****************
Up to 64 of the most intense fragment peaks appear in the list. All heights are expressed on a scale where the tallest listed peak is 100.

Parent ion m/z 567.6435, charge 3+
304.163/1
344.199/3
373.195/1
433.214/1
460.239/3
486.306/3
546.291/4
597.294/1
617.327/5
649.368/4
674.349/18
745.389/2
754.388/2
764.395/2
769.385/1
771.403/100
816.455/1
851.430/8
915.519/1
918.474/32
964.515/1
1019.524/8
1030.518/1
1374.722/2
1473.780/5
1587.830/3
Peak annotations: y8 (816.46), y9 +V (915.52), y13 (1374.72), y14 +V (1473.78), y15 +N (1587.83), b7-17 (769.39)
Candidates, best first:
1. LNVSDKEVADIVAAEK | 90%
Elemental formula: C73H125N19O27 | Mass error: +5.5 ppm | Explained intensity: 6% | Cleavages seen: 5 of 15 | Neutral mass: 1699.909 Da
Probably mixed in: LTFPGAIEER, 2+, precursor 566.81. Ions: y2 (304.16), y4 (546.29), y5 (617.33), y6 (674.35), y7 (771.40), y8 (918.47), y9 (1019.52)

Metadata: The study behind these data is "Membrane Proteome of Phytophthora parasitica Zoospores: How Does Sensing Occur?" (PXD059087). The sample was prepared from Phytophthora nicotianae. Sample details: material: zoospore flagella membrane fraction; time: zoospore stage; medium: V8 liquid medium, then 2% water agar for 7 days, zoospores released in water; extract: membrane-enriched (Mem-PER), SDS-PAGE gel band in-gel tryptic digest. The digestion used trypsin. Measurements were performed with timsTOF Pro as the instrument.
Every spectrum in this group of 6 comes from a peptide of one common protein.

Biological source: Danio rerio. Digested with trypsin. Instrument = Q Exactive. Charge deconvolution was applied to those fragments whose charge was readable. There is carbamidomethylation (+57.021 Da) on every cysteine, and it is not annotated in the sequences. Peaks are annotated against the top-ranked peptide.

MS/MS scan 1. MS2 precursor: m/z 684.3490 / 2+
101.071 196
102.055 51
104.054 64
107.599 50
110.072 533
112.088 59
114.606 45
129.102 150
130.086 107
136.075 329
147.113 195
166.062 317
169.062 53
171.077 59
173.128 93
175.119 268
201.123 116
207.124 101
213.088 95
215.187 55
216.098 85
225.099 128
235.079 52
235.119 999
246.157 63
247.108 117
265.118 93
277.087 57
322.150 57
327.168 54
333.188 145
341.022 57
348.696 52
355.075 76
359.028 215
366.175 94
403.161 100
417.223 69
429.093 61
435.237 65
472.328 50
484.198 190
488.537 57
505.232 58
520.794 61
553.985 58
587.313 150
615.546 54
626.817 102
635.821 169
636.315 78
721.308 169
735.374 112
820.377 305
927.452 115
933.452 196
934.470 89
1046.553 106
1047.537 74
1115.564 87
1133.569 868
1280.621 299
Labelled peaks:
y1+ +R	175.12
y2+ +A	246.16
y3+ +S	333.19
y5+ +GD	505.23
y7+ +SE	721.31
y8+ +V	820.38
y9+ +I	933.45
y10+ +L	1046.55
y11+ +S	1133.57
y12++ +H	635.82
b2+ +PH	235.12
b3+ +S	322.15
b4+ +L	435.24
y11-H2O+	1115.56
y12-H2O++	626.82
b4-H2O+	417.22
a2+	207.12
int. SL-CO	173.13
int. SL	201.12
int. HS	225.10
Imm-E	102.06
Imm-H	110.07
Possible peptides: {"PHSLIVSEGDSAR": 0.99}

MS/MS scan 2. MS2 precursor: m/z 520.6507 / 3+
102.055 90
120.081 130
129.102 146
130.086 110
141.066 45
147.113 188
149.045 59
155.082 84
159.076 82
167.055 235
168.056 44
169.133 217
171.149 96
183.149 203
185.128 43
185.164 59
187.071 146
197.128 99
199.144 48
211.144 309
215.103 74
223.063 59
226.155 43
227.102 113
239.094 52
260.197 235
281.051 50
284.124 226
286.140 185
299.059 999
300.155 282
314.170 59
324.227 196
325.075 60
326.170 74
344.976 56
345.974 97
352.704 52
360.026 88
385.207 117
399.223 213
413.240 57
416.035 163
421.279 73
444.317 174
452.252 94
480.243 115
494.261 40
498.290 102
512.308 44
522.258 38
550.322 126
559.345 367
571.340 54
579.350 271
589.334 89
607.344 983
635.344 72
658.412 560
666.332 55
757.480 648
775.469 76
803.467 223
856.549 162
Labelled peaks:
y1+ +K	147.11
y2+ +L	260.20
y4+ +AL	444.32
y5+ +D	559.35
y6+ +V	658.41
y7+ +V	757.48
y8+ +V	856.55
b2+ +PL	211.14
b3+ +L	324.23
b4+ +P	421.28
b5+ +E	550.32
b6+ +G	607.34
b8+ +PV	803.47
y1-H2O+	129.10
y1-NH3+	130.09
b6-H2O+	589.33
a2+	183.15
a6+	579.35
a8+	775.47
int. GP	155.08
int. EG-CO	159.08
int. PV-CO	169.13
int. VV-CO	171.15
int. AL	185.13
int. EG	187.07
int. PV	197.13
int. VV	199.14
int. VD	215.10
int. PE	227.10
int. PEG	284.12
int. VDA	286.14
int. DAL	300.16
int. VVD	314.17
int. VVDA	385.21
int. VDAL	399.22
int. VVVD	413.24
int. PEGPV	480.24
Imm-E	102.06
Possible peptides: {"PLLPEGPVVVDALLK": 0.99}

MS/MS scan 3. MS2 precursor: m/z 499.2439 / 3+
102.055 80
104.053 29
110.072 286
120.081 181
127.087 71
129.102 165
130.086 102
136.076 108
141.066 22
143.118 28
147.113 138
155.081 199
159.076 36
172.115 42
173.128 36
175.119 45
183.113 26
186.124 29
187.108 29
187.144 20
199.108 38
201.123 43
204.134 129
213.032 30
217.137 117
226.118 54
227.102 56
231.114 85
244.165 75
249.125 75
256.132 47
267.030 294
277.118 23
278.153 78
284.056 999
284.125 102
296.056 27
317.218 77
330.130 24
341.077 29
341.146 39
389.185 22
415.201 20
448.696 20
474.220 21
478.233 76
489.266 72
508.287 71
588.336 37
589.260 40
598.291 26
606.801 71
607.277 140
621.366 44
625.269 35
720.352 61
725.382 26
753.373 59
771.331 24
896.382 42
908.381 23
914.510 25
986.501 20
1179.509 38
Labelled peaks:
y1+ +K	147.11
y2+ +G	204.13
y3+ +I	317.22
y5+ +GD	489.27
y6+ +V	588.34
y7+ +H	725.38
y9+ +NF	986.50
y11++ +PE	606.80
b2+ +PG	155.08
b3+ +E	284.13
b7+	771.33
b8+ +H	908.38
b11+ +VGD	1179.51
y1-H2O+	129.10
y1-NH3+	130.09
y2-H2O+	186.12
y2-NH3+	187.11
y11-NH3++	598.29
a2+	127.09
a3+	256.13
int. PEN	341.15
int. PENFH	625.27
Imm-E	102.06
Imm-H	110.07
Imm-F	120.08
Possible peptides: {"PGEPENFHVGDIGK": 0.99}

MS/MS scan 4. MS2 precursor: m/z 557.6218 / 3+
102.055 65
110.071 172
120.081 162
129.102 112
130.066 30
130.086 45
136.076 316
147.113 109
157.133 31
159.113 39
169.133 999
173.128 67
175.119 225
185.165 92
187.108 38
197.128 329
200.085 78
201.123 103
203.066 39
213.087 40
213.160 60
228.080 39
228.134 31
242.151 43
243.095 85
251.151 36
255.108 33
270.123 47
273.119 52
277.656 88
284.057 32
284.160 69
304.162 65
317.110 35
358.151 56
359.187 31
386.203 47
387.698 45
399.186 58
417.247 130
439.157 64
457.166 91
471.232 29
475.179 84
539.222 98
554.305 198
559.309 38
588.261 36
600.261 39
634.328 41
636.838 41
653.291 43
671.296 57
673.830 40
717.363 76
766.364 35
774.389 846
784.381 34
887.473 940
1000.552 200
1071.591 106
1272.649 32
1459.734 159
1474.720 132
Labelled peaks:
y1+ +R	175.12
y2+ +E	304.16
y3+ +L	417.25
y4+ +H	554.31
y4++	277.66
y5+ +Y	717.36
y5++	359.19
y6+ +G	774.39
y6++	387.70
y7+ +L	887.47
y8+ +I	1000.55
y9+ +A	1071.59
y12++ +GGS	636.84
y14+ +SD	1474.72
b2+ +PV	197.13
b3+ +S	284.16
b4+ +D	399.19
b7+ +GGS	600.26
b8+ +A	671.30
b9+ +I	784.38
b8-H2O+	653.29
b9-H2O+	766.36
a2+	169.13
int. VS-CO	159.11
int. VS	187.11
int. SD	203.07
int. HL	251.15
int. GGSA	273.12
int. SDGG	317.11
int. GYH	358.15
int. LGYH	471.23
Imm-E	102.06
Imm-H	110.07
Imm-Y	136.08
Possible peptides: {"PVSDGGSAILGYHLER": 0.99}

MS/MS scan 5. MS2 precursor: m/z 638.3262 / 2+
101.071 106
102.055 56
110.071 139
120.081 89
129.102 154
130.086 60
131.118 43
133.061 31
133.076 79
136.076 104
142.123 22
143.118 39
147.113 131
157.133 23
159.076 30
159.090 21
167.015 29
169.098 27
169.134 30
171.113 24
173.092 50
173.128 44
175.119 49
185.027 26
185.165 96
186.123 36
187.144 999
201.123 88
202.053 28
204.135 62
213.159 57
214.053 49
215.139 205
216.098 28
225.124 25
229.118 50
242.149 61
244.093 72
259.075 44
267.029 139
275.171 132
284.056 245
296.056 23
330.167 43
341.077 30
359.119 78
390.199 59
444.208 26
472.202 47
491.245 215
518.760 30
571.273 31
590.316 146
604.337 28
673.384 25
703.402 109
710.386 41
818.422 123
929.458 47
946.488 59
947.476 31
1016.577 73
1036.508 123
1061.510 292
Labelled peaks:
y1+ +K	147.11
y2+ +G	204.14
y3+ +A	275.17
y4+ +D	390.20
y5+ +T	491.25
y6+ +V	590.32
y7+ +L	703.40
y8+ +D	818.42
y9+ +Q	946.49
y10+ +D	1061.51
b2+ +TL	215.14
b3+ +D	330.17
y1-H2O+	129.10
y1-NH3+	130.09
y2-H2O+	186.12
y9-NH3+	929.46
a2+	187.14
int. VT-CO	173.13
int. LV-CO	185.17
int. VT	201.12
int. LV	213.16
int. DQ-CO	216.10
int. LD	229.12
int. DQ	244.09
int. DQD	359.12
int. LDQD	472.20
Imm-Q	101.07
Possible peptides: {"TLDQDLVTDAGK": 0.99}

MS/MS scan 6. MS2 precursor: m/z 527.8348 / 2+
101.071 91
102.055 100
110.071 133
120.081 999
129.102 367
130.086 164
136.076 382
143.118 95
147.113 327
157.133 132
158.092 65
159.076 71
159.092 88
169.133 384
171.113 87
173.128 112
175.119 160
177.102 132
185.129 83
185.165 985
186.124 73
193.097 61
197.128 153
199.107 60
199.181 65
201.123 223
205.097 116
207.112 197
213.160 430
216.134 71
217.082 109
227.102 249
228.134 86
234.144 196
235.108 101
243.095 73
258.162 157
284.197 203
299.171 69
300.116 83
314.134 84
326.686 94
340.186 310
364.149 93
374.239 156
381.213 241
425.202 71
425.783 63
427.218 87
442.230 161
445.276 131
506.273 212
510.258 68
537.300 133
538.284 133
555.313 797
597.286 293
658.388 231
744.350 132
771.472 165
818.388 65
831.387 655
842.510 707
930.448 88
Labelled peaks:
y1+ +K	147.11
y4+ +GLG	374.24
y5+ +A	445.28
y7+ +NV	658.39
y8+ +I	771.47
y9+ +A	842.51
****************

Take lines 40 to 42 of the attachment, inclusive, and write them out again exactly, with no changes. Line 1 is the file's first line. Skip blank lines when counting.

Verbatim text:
104.054 64
107.599 50
110.072 533